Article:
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Shakespeare Gone

Shakespeare Gone


The L.A. Opera's production of Verdi's climactic Otello is more than a little flat.

Giuseppe Verdi always had a great affinity for and love of Shakespeare's works. It's no wonder, then, that the two masterpieces of his late maturity should have derived their inspiration from the bard. Otello (based on Shakespeare's Othello) premiered February 5, 1887, and was hailed as a masterpiece from the very start. And even hearing the score over a century later, one can see why. Not only is it a summation of everything in Verdi's output that had come before (he would write only one more opera after this one), it distills all the changes in musical language that had evolved in the 19th century, from Rossini to Wagner, while at the same time firmly being a work that only Verdi could have written.

A great performance of Otello (either the original play or Verdi's opera) should be an experience that leaves the viewer or listener emotionally drained; it should be a transforming evening at the theatre; it should be exciting, heartbreaking, and turbulent. It should. Unfortunately, the Los Angeles Opera's recent rendition at the Music Center's Dorothy Chandler Pavilion was none of these things.

The fault lay mainly with tenor Ian Storey's weak portrayal of the title character and John Cox's tepid direction. Otello's opening lines of triumph, which come at a dramatic climax of a musical sea storm, were delivered by Storey in a muffled half-voice, making the scene, usually a hair-raising one, almost superfluous. Added to this, the fact that Storey couldn't be seen onstage (and wasn't, fully, until his second entrance later in the act) resulted in what is probably the most powerful opening scene in all operatic literature becoming a dull exercise in the art of wasted chances. The love duet at the end of the act was also unimaginatively staged -- this time on a bare, oval-shaped platform (all stage scenery and props from the earlier part of the act having been removed). The two principals barely looked at each other for the duration of the scene. Only Verdi's glorious music could have saved the day -- and it almost did, but not quite.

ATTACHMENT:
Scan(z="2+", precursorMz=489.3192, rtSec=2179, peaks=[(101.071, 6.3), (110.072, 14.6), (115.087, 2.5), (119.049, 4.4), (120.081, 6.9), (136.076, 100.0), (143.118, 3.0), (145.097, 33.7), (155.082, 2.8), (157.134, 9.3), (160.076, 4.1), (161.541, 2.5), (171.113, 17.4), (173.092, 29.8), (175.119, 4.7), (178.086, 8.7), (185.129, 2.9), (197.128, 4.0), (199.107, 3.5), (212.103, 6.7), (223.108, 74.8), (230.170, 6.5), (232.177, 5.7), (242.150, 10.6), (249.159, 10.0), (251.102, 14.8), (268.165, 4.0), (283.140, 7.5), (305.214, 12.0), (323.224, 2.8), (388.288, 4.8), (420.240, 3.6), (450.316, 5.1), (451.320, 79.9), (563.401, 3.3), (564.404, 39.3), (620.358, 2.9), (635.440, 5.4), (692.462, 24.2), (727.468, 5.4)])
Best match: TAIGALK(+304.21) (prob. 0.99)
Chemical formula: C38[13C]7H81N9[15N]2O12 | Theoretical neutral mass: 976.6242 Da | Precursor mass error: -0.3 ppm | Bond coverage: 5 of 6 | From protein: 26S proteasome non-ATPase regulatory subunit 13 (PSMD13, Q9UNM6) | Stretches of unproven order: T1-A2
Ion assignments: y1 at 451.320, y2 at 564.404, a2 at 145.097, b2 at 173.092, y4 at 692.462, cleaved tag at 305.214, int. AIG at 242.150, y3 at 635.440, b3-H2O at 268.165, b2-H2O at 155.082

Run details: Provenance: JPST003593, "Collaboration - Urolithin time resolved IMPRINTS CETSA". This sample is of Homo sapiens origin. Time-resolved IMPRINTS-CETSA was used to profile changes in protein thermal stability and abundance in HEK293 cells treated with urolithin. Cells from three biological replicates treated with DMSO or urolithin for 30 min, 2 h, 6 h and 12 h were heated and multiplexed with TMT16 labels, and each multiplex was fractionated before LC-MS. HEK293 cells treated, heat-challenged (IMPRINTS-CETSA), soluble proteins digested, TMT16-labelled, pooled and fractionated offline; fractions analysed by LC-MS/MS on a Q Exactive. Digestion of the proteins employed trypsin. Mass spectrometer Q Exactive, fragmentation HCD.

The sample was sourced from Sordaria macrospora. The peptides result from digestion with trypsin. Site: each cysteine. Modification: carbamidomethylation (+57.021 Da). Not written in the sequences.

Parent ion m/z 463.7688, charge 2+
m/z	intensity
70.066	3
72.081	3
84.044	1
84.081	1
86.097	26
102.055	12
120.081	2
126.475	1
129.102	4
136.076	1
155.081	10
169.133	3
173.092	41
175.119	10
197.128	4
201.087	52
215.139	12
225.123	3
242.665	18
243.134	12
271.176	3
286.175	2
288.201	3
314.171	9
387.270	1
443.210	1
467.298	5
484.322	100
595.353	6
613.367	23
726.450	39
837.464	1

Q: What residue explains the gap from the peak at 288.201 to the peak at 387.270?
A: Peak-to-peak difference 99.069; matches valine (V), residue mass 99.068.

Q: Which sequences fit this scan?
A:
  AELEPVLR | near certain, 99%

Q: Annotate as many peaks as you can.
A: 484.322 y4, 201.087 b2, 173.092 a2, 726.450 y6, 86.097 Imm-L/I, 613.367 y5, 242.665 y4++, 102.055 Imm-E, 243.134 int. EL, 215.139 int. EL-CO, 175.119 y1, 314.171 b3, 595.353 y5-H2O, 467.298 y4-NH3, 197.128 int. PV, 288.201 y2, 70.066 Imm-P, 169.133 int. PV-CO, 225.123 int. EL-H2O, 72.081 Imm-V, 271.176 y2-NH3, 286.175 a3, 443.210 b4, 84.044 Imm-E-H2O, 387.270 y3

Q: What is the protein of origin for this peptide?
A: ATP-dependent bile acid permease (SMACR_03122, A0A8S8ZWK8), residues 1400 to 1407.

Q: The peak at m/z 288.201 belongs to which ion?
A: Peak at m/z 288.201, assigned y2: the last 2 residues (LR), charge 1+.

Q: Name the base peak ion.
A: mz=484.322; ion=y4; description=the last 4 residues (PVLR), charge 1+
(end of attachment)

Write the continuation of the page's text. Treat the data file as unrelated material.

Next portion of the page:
Although Storey's voice improved during the course of the performance, his acting never did, and Otello, in his hands, came across as a rather clumsy, one-dimensional hero. Cristina Gallardo-Domas's Desdemona was also a great disappointment. About seven or eight years ago this lovely Chilean soprano released a delightful CD of operatic arias that revealed a voice that was sweet, sensual, and oddly powerful. In the intervening time, sadly, her voice has developed a pronounced and highly audible beat, which will no doubt lead to greater problems with vibrato as her career continues. In any case, her performance here was less than stunning, and though she got through her big solo scene in the fourth act admirably, one longed for a Desdemona with the floating vocal line of a Renata Tebaldi or Renee Fleming.

The only performance that proved to be truly exceptional was Mark Delavan's Iago. Delavan captured the malignancy and strange charm of the character while also providing a stunningly rich baritone voice that was hardly equaled by anyone else in the cast. I have heard that he is to be our Wotan in the L.A. Opera's production of Wagner's Ring next year, and I greatly look forward to hearing him.

As usual, conductor James Conlon was a hero of the podium, a man who clearly knows this score backward and forward and delivers every punch just where and when it should be delivered. If only what was happening onstage matched what was going on in the pit, we might have had a truly memorable performance.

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